Ford disliked the new angle, telling Lucas, “No way am I being in a Steven Spielberg movie like that.” Spielberg himself, who depicted aliens in Close Encounters of the Third Kind and E.T. the Extra-Terrestrial, resisted it. Lucas came up with a story, which Jeb Stuart turned into a script from October 1993 to May 1994 (Stuart had previously written The Fugitive, which starred Ford). Lucas wanted Indiana to get married, which would allow Henry Jones, Sr. to return, expressing concern over whether his son is happy with what he has accomplished. After he learned that Joseph Stalin was interested in psychic warfare, he decided to have Soviets as the villains and the aliens to have psychic powers. Following Stuart’s next draft, Lucas hired Last Crusade writer Jeffrey Boam to write the next three versions, the last of which was completed in March 1996. Three months later, Independence Day was released, and Spielberg told Lucas he would not make another alien invasion film. Lucas decided to focus on the Star Wars prequels.
In a 2000 interview, Spielberg said that his children constantly asked when he would make the next Indiana Jones film, and that the project would soon be revived. The same year, Ford, Lucas, Spielberg, Frank Marshall and Kathleen Kennedy met during the American Film Institute’s tribute to Ford, and decided they wanted to enjoy the experience of making an Indiana Jones film again. Spielberg also found returning to the series a respite from his many dark films during this period, such as A.I. Artificial Intelligence, Minority Report, and Munich. Lucas convinced Spielberg to use aliens in the plot by saying they were not “extraterrestrials”, but “interdimensional”, with this concept taking inspiration in the superstring theory. Spielberg and Lucas discussed the central idea of a B-movie involving aliens, and Lucas suggested using the crystal skulls to ground the idea. Lucas found those artifacts as fascinating as the Ark of the Covenant, and had intended to feature them for a Young Indiana Jones episode before the show’s cancellation. M. Night Shyamalan was hired to write for an intended 2002 shoot, but he was overwhelmed writing a sequel to a film he loved like Raiders of the Lost Ark, and claimed it was difficult to get Ford, Spielberg and Lucas to focus. Stephen Gaghan and Tom Stoppard were also approached.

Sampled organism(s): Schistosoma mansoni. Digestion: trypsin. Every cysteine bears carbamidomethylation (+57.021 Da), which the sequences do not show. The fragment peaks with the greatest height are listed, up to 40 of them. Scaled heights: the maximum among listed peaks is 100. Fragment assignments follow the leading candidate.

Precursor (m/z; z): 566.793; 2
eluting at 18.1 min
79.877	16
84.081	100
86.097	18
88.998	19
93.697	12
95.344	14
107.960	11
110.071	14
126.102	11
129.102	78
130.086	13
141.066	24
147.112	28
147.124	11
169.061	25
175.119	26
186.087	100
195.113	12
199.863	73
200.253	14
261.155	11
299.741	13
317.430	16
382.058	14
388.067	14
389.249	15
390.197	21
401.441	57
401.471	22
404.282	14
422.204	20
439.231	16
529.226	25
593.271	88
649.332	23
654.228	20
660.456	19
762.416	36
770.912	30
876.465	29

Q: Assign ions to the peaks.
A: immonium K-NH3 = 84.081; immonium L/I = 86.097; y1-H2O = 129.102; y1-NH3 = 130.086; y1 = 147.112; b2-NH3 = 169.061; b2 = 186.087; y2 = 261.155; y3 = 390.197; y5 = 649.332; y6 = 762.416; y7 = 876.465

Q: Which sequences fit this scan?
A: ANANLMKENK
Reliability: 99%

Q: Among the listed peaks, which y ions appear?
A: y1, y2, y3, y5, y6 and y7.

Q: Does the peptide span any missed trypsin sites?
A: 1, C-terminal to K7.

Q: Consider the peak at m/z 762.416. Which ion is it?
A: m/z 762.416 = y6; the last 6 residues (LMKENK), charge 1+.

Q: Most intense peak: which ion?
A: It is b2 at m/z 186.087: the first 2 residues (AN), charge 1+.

Frank Darabont, who wrote various Young Indiana Jones episodes, was hired to write in May 2002. His script, entitled Indiana Jones and the City of Gods, was set in the 1950s’, with ex-Nazis pursuing Jones. Spielberg conceived the idea because of real life figures such as Juan Perón in Argentina, who protected Nazi war criminals. Darabont claimed Spielberg loved the script, but Lucas had issues with it, and decided to take over writing himself. Lucas and Spielberg acknowledged the 1950’s setting could not ignore the Cold War, and the Soviets were more plausible villains. Spielberg decided he could not satirize the Nazis after directing Schindler’s List, while Ford noted, “We plum[b] wore the Nazis out.”